Last week I had the opportunity to head to Montana to a remote cabin in Paradise Valley to spend time with my family for my father’s birthday. Having not seen my parents in the longest span since I was born, plus the anxiety of the pandemic, words fall short to express how excited I was. In true fashion, my father, even if it wasn’t a pandemic, rented a spot with maximum nature access and minimal humans.
As an active family from Vermont, we were determined to cram as many activities and outside time as possible into the six days we were together. I was more ready than ever to reset, recharge, and forget about the world for a while, which was a huge privilege during these trying times.
Our days were filled with fly fishing the Yellowstone River right outside our cabin, hiking in nearby canyons, and watching animals in Yellowstone National Park. Honestly, this was the perfect social distancing trip.
I knew it would be great to get away, but I always try to hone in on what I take with me emotionally from an awesome trip that makes me feel good inside and go back to work more ready than ever to apply myself with a fresh brain and perspective.
Here are three little things that I thought of on my seven hour drive back to Salt Lake City, which made me smile and feel as though my cup overflows:
1. Peace: I thought about how lucky I was to be able to go fly fishing so often with my family on that trip. (I just want to preface this with how NOT good I am at fishing. I do everything right, practice my cast, and I’m still so incredibly bad at it.) Anyways, I know it may be cheesy to say, but fishing is such a genuine and reliable way to clear your head. People say that for a reason. People fish for that reason. Every single time, no matter how poorly my results are, I always feel really calm and grateful after. The fresh air, the quietness, the excitement, it’s the perfect combination to keep you present the entire time and that is something that is a rarity nowadays.
2. Fear: On my dad’s birthday, we headed out on a hike in hopes of seeing animals (from a safe distance) and taking in the epic views that Montana is famous for. Fifteen minutes into our hike, we passed a couple on the trail and asked them if they’d seen any animals yet. They said they did the entire six-mile trek seeing nothing. This felt like a gut punch because all I wanted for my dad was for us to see something crazy exciting so he would feel special and stoked on his birthday. We said bye to those people and headed from the fields into the woods and that’s when it happened. My dad hit us with his classic, “Who has a KIND bar? I’m hungry!” so the four of us stopped as he was grabbing a snack. All of a sudden my dad and I both caught movement in the corner of our eyes. Thirty feet away, down in a little ravine, was a grizzly bear. It was laying on its back like a human, with its legs straight out. I can’t express enough how much of a human it looked like laying like that… It was hilarious and terrifying at the same time. He was just adjusting during his nap and didn’t even see us. That moment is another one I am immensely grateful for. Nothing humbles you more than realizing how vulnerable humans are without guns when it comes to nature. I think humbling experiences make you a better person because, well, you’re pretty much put in your place.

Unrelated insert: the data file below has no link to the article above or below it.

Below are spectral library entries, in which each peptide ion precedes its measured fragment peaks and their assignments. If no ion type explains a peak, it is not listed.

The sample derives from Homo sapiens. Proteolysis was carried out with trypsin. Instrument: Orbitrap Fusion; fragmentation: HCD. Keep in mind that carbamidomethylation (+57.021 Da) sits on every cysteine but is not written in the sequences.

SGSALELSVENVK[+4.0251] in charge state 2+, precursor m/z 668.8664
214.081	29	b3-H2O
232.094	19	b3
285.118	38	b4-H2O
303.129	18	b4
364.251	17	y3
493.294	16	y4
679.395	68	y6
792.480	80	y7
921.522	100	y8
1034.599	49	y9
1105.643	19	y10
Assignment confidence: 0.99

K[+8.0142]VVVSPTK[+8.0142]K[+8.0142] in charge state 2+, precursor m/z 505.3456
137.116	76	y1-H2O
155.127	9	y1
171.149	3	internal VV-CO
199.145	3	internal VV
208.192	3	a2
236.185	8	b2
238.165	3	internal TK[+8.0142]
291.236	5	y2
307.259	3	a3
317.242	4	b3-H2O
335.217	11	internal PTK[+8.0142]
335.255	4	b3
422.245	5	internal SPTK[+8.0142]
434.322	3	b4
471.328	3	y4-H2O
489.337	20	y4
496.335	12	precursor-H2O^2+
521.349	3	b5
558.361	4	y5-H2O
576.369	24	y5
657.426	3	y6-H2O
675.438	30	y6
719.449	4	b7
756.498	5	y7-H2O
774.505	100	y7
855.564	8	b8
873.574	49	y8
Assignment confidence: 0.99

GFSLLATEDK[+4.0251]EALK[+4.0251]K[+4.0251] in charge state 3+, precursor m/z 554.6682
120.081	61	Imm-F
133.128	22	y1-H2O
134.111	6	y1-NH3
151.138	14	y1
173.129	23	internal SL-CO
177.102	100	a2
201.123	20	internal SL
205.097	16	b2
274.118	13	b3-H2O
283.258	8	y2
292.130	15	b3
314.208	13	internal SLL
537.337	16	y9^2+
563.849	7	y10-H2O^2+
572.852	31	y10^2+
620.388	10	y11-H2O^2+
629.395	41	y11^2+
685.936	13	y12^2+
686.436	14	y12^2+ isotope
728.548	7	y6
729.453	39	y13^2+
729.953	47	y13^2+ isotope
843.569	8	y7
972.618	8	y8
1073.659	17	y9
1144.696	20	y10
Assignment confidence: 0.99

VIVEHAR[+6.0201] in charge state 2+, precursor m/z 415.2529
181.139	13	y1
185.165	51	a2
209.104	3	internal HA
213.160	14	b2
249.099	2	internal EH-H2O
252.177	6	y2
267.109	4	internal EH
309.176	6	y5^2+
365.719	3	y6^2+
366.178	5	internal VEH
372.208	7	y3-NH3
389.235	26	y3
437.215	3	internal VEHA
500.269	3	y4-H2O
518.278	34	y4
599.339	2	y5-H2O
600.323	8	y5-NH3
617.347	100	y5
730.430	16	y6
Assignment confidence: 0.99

3. Reflection: On our last day all together, my family went into the park and found a spot up on a hill to safely watch the hundreds of bison graze in Lamar Valley. We’d gone in the evening before sunset in hopes of seeing the wolves that had been reportedly hanging out in that area. Watching the massive herds of bison is such a beautiful feeling, I couldn’t help but get nostalgic for something I’d never lived through. I thought about how there used to be millions of these animals, how humans totally destroyed their population. How Native Americans know how to use all of the animal leaving no waste. I thought about how humans went to great lengths to save the bison population and how far it’s come. I realized that there are so many lessons to learn from things I wasn’t even alive during or a part of. Reflecting on mistakes, learning from them, watching humans act when it’s almost too late and succeed, it made me emotional. It’s necessary to reflect on these thoughts even if they aren’t your personal experience because it can open your brain up to new ideas and perspectives.
That trip was unbelievably beautiful, fun, and necessary. Family time always fills me up. Nature time always refreshes my brain and brings me back to earth. The perfect combination of both allows for me to have experiences that benefit my mind and soul and allow me to come back to work buzzing, more creative juices flowing, and ready to apply myself in more ways because I am HAPPY. I cannot emphasize enough how important it is to take time away to do things you love and recharge. You can’t work your hardest or best if you’re not feeling motivated, inspired, and energized.